Over 50 people came to speak to us – giving us their insights and even suggesting new ideas that we hadn’t thought of! It was a day of thoughtful discussions and emerging and exciting possibilities.  We now have more grassroots data to continue to guide project planning.

Working differently

The solutions to this issue will be determined by the needs and input of the community – that’s what the NCIL model is all about. I’m really enjoying this process, particularly the openness with which we get to approach these projects. The goal of the Social Innovation Lab model is not to come at the issue with assumptions and project ideas already in mind, but rather to draw on local insights, multiple perspectives, and research to guide the process. What this means in practice is that there is a constant zooming in and out on potential ideas. There is constant refinement and reflection, and lots of pivoting as new information becomes available. I’m learning to be comfortable sitting with the chaos that can occur with this less-structured approach, and letting the ideas and solutions emerge organically.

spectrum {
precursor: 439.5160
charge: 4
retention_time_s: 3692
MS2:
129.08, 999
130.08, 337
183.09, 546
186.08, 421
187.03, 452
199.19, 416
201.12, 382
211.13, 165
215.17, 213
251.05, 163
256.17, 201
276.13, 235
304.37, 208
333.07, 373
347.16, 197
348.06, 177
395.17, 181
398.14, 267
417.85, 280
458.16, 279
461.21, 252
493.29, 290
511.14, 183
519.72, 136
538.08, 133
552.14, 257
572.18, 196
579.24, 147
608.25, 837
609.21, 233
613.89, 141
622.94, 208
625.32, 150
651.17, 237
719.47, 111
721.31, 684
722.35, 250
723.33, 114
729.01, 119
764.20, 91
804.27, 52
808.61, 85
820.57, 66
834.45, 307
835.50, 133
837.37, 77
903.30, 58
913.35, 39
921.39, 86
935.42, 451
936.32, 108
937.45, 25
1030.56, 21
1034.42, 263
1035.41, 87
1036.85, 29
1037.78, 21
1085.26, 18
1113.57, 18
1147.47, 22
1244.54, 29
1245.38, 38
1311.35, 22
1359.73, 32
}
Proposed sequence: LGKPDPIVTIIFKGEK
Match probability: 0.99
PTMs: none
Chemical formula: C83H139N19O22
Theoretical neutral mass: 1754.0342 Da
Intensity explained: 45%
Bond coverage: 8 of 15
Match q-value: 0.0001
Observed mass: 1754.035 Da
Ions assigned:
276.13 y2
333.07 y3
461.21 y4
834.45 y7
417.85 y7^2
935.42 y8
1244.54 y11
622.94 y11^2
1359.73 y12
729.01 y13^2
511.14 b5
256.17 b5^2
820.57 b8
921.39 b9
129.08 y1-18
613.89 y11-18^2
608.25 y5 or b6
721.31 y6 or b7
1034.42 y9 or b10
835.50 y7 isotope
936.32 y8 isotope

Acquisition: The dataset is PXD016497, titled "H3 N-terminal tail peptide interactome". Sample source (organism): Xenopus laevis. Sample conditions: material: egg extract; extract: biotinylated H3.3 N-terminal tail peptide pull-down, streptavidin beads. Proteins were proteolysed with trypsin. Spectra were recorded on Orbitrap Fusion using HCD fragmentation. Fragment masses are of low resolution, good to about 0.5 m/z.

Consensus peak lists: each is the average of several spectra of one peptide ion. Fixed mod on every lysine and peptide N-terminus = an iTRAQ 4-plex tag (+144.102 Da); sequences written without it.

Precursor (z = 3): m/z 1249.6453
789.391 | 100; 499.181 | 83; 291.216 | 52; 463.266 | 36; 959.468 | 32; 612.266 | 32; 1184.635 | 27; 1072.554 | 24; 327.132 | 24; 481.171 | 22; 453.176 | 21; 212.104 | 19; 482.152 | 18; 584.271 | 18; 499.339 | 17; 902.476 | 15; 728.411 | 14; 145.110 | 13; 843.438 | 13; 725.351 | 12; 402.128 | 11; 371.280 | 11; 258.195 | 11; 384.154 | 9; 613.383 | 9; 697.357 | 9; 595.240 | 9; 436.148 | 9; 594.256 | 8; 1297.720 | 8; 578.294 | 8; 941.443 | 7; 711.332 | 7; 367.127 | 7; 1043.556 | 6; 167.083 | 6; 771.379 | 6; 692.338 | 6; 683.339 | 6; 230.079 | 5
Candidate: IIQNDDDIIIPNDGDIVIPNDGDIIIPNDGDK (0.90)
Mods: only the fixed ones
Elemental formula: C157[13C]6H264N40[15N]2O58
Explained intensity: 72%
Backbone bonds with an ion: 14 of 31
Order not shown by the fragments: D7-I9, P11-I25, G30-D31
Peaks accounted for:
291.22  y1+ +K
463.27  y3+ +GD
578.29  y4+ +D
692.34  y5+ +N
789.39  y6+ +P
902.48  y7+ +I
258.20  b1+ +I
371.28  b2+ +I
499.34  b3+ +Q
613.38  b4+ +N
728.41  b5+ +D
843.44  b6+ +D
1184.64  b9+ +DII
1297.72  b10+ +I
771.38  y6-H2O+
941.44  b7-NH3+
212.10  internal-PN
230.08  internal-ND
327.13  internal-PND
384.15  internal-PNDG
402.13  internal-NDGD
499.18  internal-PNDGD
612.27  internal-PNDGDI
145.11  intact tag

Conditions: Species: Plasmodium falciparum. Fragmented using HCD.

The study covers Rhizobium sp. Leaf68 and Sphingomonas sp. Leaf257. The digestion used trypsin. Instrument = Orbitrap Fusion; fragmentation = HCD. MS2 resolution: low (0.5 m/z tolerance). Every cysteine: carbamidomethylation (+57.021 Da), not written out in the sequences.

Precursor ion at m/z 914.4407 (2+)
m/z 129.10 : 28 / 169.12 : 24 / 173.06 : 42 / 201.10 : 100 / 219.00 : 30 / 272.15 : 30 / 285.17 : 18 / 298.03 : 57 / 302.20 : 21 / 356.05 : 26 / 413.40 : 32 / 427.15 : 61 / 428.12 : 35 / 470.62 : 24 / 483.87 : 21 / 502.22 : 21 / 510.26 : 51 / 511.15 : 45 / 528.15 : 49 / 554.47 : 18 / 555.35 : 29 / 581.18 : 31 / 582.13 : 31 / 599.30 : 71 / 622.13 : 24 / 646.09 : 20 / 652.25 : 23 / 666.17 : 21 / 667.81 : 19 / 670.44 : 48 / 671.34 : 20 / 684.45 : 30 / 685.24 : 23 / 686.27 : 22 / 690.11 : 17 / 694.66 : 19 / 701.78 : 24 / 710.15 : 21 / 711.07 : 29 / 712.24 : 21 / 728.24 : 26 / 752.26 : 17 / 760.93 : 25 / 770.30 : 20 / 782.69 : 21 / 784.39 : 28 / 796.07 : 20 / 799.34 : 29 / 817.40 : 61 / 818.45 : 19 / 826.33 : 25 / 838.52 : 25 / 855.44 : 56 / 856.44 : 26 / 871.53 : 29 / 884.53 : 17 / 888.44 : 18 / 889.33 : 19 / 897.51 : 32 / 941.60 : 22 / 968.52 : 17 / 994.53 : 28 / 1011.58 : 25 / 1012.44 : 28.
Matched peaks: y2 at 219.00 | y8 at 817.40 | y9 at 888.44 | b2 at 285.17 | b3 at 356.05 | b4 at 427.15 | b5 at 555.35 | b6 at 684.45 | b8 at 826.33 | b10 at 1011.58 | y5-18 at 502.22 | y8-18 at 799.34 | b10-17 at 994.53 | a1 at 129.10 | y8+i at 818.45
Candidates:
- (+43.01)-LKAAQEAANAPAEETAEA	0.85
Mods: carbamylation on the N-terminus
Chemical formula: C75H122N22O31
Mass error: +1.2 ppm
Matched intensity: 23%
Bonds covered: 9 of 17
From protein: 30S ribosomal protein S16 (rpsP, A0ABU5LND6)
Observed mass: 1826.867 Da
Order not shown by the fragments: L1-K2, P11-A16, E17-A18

Rabia was invited to talk about her research on CBC Radio One BC’s show ‘Daybreak North with Carolina De Ryk’ – listen here.

Photo credit: Devlin Fernandes


Prince Rupert, a town of around 12,000 people in northern BC, has been historically dependent on resource-based activities and vulnerable to boom-and-bust economic cycles. It’s a microcosm for many remote communities dotted across Canada who are seeing increased unemployment as jobs move overseas, fewer benefits going to locals from the natural resources near them, the loss of young and educated people to urban areas, and seasonal employment.